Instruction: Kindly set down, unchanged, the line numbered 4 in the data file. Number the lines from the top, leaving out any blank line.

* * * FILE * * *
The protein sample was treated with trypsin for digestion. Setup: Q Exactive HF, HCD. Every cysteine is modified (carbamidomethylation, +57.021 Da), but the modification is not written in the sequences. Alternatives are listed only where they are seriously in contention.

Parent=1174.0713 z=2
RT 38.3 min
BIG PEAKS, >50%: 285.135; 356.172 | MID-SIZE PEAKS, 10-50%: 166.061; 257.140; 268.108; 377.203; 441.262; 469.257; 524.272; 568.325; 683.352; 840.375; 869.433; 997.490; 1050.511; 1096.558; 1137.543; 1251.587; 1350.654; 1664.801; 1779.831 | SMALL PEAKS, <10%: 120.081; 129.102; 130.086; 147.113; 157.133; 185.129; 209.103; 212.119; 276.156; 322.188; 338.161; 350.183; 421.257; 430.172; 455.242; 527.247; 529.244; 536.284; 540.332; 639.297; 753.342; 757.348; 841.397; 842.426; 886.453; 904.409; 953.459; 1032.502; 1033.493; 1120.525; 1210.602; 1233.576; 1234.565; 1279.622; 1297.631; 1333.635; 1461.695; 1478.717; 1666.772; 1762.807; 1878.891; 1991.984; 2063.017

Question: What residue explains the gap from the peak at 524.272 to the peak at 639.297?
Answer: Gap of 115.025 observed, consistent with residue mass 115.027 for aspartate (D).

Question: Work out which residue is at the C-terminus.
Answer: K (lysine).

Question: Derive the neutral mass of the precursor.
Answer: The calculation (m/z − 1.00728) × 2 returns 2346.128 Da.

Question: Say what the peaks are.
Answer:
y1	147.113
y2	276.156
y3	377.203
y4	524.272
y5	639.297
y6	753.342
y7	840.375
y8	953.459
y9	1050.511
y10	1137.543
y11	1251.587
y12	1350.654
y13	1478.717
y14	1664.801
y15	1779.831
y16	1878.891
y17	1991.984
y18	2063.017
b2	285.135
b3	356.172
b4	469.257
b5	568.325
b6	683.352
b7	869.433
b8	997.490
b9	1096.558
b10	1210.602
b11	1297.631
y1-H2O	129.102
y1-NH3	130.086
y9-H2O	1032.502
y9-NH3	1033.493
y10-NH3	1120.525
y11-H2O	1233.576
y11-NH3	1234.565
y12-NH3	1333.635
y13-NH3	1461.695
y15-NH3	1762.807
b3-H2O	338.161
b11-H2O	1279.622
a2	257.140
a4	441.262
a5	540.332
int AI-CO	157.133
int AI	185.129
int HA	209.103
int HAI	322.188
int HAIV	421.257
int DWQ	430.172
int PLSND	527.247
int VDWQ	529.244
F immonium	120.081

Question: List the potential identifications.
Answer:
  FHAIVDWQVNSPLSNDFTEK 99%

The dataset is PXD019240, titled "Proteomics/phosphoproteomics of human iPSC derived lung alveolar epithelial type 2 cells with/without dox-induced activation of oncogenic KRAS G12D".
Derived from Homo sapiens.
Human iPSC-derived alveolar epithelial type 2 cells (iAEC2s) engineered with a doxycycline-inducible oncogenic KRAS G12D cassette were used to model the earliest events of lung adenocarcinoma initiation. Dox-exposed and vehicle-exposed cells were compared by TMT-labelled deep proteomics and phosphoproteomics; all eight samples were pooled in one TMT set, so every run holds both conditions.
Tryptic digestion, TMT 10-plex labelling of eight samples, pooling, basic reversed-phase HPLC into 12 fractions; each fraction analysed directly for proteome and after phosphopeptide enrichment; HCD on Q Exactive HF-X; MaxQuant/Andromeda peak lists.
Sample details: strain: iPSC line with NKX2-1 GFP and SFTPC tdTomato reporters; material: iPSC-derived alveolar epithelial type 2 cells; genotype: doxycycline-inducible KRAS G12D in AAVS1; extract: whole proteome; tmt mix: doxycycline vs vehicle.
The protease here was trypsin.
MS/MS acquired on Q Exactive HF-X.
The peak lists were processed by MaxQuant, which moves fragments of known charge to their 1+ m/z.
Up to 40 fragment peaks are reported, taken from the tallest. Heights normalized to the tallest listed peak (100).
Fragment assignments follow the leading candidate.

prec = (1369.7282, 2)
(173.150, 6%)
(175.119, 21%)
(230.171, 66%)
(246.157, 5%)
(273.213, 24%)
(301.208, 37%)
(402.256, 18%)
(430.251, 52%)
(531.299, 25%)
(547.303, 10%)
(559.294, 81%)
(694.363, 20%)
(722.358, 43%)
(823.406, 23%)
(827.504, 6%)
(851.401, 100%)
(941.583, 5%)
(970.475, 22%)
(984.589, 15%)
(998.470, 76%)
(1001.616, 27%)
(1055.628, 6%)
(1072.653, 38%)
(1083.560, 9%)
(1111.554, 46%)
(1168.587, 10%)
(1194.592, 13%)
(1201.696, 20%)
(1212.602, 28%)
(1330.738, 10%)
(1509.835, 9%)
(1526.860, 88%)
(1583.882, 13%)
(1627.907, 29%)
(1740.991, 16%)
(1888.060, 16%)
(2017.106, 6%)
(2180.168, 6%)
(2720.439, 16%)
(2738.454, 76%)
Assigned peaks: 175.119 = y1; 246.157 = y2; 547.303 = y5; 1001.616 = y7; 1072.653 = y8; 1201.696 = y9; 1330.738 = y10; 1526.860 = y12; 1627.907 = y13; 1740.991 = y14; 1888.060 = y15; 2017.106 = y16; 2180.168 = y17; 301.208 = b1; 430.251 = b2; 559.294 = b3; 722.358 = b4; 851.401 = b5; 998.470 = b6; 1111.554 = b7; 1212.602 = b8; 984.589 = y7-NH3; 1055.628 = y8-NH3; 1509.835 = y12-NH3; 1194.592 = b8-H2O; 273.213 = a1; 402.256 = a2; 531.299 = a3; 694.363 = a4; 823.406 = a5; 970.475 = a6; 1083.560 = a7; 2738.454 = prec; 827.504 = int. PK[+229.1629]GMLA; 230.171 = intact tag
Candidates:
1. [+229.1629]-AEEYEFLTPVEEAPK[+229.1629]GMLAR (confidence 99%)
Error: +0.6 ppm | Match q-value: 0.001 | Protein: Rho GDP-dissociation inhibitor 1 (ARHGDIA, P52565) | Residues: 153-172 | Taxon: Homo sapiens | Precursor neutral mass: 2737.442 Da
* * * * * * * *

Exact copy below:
BIG PEAKS, >50%: 285.135; 356.172 | MID-SIZE PEAKS, 10-50%: 166.061; 257.140; 268.108; 377.203; 441.262; 469.257; 524.272; 568.325; 683.352; 840.375; 869.433; 997.490; 1050.511; 1096.558; 1137.543; 1251.587; 1350.654; 1664.801; 1779.831 | SMALL PEAKS, <10%: 120.081; 129.102; 130.086; 147.113; 157.133; 185.129; 209.103; 212.119; 276.156; 322.188; 338.161; 350.183; 421.257; 430.172; 455.242; 527.247; 529.244; 536.284; 540.332; 639.297; 753.342; 757.348; 841.397; 842.426; 886.453; 904.409; 953.459; 1032.502; 1033.493; 1120.525; 1210.602; 1233.576; 1234.565; 1279.622; 1297.631; 1333.635; 1461.695; 1478.717; 1666.772; 1762.807; 1878.891; 1991.984; 2063.017